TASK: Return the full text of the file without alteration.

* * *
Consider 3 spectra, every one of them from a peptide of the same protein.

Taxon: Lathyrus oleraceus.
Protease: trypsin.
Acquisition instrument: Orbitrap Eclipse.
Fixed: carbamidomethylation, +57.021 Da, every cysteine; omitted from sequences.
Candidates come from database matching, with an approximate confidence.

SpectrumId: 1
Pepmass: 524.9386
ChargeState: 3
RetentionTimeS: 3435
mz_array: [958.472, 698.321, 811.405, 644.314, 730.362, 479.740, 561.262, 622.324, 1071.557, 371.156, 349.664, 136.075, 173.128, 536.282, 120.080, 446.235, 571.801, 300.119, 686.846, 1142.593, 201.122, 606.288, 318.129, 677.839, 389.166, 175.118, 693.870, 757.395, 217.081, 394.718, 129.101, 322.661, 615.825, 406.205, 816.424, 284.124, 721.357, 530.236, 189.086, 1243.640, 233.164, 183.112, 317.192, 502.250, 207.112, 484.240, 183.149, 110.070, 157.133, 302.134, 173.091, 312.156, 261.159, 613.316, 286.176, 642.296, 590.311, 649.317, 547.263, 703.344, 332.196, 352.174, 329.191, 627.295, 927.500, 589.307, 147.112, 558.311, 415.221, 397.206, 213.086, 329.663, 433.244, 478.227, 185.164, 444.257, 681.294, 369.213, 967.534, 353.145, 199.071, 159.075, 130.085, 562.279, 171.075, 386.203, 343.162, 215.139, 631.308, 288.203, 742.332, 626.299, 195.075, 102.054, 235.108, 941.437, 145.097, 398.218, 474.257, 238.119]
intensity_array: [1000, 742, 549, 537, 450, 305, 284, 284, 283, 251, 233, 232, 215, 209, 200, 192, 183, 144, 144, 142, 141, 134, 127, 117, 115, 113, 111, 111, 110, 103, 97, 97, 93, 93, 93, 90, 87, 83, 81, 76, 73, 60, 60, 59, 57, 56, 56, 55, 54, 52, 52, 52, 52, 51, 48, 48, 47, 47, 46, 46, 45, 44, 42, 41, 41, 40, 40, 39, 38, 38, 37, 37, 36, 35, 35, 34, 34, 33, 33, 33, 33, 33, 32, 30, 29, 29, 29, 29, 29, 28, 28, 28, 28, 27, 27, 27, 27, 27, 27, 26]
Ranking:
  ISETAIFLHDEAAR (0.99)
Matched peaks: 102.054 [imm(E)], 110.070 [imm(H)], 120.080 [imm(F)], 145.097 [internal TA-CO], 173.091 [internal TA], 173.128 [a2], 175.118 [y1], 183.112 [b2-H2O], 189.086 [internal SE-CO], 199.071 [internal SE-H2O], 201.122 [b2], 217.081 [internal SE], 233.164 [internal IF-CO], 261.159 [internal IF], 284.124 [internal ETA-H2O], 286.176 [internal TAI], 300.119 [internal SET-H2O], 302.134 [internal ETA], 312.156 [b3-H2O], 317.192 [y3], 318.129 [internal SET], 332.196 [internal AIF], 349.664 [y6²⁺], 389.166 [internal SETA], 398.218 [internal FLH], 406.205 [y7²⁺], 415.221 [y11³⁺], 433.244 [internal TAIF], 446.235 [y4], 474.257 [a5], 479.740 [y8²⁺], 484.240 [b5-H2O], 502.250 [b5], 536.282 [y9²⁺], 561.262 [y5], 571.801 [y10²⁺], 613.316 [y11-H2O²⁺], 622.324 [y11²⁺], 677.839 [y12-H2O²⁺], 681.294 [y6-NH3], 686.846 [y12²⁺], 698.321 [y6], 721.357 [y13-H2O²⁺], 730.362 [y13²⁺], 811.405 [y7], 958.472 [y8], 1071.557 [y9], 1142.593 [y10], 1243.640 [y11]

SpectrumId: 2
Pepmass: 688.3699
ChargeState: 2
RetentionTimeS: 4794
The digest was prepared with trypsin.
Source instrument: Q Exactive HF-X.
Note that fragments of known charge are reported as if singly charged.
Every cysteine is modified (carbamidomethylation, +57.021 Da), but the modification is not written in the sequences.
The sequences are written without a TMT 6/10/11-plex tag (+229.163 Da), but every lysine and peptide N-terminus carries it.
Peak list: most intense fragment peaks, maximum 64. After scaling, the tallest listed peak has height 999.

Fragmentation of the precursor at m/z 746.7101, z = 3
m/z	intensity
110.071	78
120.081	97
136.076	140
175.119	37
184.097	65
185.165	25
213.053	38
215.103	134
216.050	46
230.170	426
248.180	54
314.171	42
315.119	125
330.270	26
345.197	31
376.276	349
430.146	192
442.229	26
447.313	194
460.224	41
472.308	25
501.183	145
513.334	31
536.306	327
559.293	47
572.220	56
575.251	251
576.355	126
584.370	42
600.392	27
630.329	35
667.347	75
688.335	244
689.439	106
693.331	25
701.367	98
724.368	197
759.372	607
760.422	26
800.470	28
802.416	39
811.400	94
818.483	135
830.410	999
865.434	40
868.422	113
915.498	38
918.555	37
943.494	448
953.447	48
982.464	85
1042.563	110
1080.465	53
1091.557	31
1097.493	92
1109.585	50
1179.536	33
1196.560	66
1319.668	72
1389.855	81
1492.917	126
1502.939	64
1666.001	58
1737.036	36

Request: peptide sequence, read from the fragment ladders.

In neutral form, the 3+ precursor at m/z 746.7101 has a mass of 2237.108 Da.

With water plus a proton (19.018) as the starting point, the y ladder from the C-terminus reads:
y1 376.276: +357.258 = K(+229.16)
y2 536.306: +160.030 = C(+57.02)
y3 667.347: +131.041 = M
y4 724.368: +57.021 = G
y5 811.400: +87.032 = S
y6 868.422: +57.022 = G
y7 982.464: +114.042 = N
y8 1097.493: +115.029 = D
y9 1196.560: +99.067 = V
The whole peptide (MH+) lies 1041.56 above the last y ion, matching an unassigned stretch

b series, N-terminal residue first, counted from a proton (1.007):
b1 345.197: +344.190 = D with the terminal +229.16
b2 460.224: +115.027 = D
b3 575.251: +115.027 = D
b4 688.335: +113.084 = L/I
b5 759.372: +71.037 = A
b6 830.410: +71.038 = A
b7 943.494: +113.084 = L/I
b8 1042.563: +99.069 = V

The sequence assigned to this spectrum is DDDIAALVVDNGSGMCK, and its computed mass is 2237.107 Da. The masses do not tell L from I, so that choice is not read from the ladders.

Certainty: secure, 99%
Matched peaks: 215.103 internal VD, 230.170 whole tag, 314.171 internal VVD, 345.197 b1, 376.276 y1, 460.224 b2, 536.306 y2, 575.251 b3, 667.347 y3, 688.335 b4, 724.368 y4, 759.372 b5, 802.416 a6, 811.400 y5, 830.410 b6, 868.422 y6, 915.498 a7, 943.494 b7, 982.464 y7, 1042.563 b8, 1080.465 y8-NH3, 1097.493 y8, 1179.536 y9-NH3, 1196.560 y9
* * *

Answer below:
Consider 3 spectra, every one of them from a peptide of the same protein.

Taxon: Lathyrus oleraceus.
Protease: trypsin.
Acquisition instrument: Orbitrap Eclipse.
Fixed: carbamidomethylation, +57.021 Da, every cysteine; omitted from sequences.
Candidates come from database matching, with an approximate confidence.

SpectrumId: 1
Pepmass: 524.9386
ChargeState: 3
RetentionTimeS: 3435
mz_array: [958.472, 698.321, 811.405, 644.314, 730.362, 479.740, 561.262, 622.324, 1071.557, 371.156, 349.664, 136.075, 173.128, 536.282, 120.080, 446.235, 571.801, 300.119, 686.846, 1142.593, 201.122, 606.288, 318.129, 677.839, 389.166, 175.118, 693.870, 757.395, 217.081, 394.718, 129.101, 322.661, 615.825, 406.205, 816.424, 284.124, 721.357, 530.236, 189.086, 1243.640, 233.164, 183.112, 317.192, 502.250, 207.112, 484.240, 183.149, 110.070, 157.133, 302.134, 173.091, 312.156, 261.159, 613.316, 286.176, 642.296, 590.311, 649.317, 547.263, 703.344, 332.196, 352.174, 329.191, 627.295, 927.500, 589.307, 147.112, 558.311, 415.221, 397.206, 213.086, 329.663, 433.244, 478.227, 185.164, 444.257, 681.294, 369.213, 967.534, 353.145, 199.071, 159.075, 130.085, 562.279, 171.075, 386.203, 343.162, 215.139, 631.308, 288.203, 742.332, 626.299, 195.075, 102.054, 235.108, 941.437, 145.097, 398.218, 474.257, 238.119]
intensity_array: [1000, 742, 549, 537, 450, 305, 284, 284, 283, 251, 233, 232, 215, 209, 200, 192, 183, 144, 144, 142, 141, 134, 127, 117, 115, 113, 111, 111, 110, 103, 97, 97, 93, 93, 93, 90, 87, 83, 81, 76, 73, 60, 60, 59, 57, 56, 56, 55, 54, 52, 52, 52, 52, 51, 48, 48, 47, 47, 46, 46, 45, 44, 42, 41, 41, 40, 40, 39, 38, 38, 37, 37, 36, 35, 35, 34, 34, 33, 33, 33, 33, 33, 32, 30, 29, 29, 29, 29, 29, 28, 28, 28, 28, 27, 27, 27, 27, 27, 27, 26]
Ranking:
  ISETAIFLHDEAAR (0.99)
Matched peaks: 102.054 [imm(E)], 110.070 [imm(H)], 120.080 [imm(F)], 145.097 [internal TA-CO], 173.091 [internal TA], 173.128 [a2], 175.118 [y1], 183.112 [b2-H2O], 189.086 [internal SE-CO], 199.071 [internal SE-H2O], 201.122 [b2], 217.081 [internal SE], 233.164 [internal IF-CO], 261.159 [internal IF], 284.124 [internal ETA-H2O], 286.176 [internal TAI], 300.119 [internal SET-H2O], 302.134 [internal ETA], 312.156 [b3-H2O], 317.192 [y3], 318.129 [internal SET], 332.196 [internal AIF], 349.664 [y6²⁺], 389.166 [internal SETA], 398.218 [internal FLH], 406.205 [y7²⁺], 415.221 [y11³⁺], 433.244 [internal TAIF], 446.235 [y4], 474.257 [a5], 479.740 [y8²⁺], 484.240 [b5-H2O], 502.250 [b5], 536.282 [y9²⁺], 561.262 [y5], 571.801 [y10²⁺], 613.316 [y11-H2O²⁺], 622.324 [y11²⁺], 677.839 [y12-H2O²⁺], 681.294 [y6-NH3], 686.846 [y12²⁺], 698.321 [y6], 721.357 [y13-H2O²⁺], 730.362 [y13²⁺], 811.405 [y7], 958.472 [y8], 1071.557 [y9], 1142.593 [y10], 1243.640 [y11]

SpectrumId: 2
Pepmass: 688.3699
ChargeState: 2
RetentionTimeS: 4794
The digest was prepared with trypsin.
Source instrument: Q Exactive HF-X.
Note that fragments of known charge are reported as if singly charged.
Every cysteine is modified (carbamidomethylation, +57.021 Da), but the modification is not written in the sequences.
The sequences are written without a TMT 6/10/11-plex tag (+229.163 Da), but every lysine and peptide N-terminus carries it.
Peak list: most intense fragment peaks, maximum 64. After scaling, the tallest listed peak has height 999.

Fragmentation of the precursor at m/z 746.7101, z = 3
m/z	intensity
110.071	78
120.081	97
136.076	140
175.119	37
184.097	65
185.165	25
213.053	38
215.103	134
216.050	46
230.170	426
248.180	54
314.171	42
315.119	125
330.270	26
345.197	31
376.276	349
430.146	192
442.229	26
447.313	194
460.224	41
472.308	25
501.183	145
513.334	31
536.306	327
559.293	47
572.220	56
575.251	251
576.355	126
584.370	42
600.392	27
630.329	35
667.347	75
688.335	244
689.439	106
693.331	25
701.367	98
724.368	197
759.372	607
760.422	26
800.470	28
802.416	39
811.400	94
818.483	135
830.410	999
865.434	40
868.422	113
915.498	38
918.555	37
943.494	448
953.447	48
982.464	85
1042.563	110
1080.465	53
1091.557	31
1097.493	92
1109.585	50
1179.536	33
1196.560	66
1319.668	72
1389.855	81
1492.917	126
1502.939	64
1666.001	58
1737.036	36

Request: peptide sequence, read from the fragment ladders.

In neutral form, the 3+ precursor at m/z 746.7101 has a mass of 2237.108 Da.

With water plus a proton (19.018) as the starting point, the y ladder from the C-terminus reads:
y1 376.276: +357.258 = K(+229.16)
y2 536.306: +160.030 = C(+57.02)
y3 667.347: +131.041 = M
y4 724.368: +57.021 = G
y5 811.400: +87.032 = S
y6 868.422: +57.022 = G
y7 982.464: +114.042 = N
y8 1097.493: +115.029 = D
y9 1196.560: +99.067 = V
The whole peptide (MH+) lies 1041.56 above the last y ion, matching an unassigned stretch

b series, N-terminal residue first, counted from a proton (1.007):
b1 345.197: +344.190 = D with the terminal +229.16
b2 460.224: +115.027 = D
b3 575.251: +115.027 = D
b4 688.335: +113.084 = L/I
b5 759.372: +71.037 = A
b6 830.410: +71.038 = A
b7 943.494: +113.084 = L/I
b8 1042.563: +99.069 = V

The sequence assigned to this spectrum is DDDIAALVVDNGSGMCK, and its computed mass is 2237.107 Da. The masses do not tell L from I, so that choice is not read from the ladders.

Certainty: secure, 99%
Matched peaks: 215.103 internal VD, 230.170 whole tag, 314.171 internal VVD, 345.197 b1, 376.276 y1, 460.224 b2, 536.306 y2, 575.251 b3, 667.347 y3, 688.335 b4, 724.368 y4, 759.372 b5, 802.416 a6, 811.400 y5, 830.410 b6, 868.422 y6, 915.498 a7, 943.494 b7, 982.464 y7, 1042.563 b8, 1080.465 y8-NH3, 1097.493 y8, 1179.536 y9-NH3, 1196.560 y9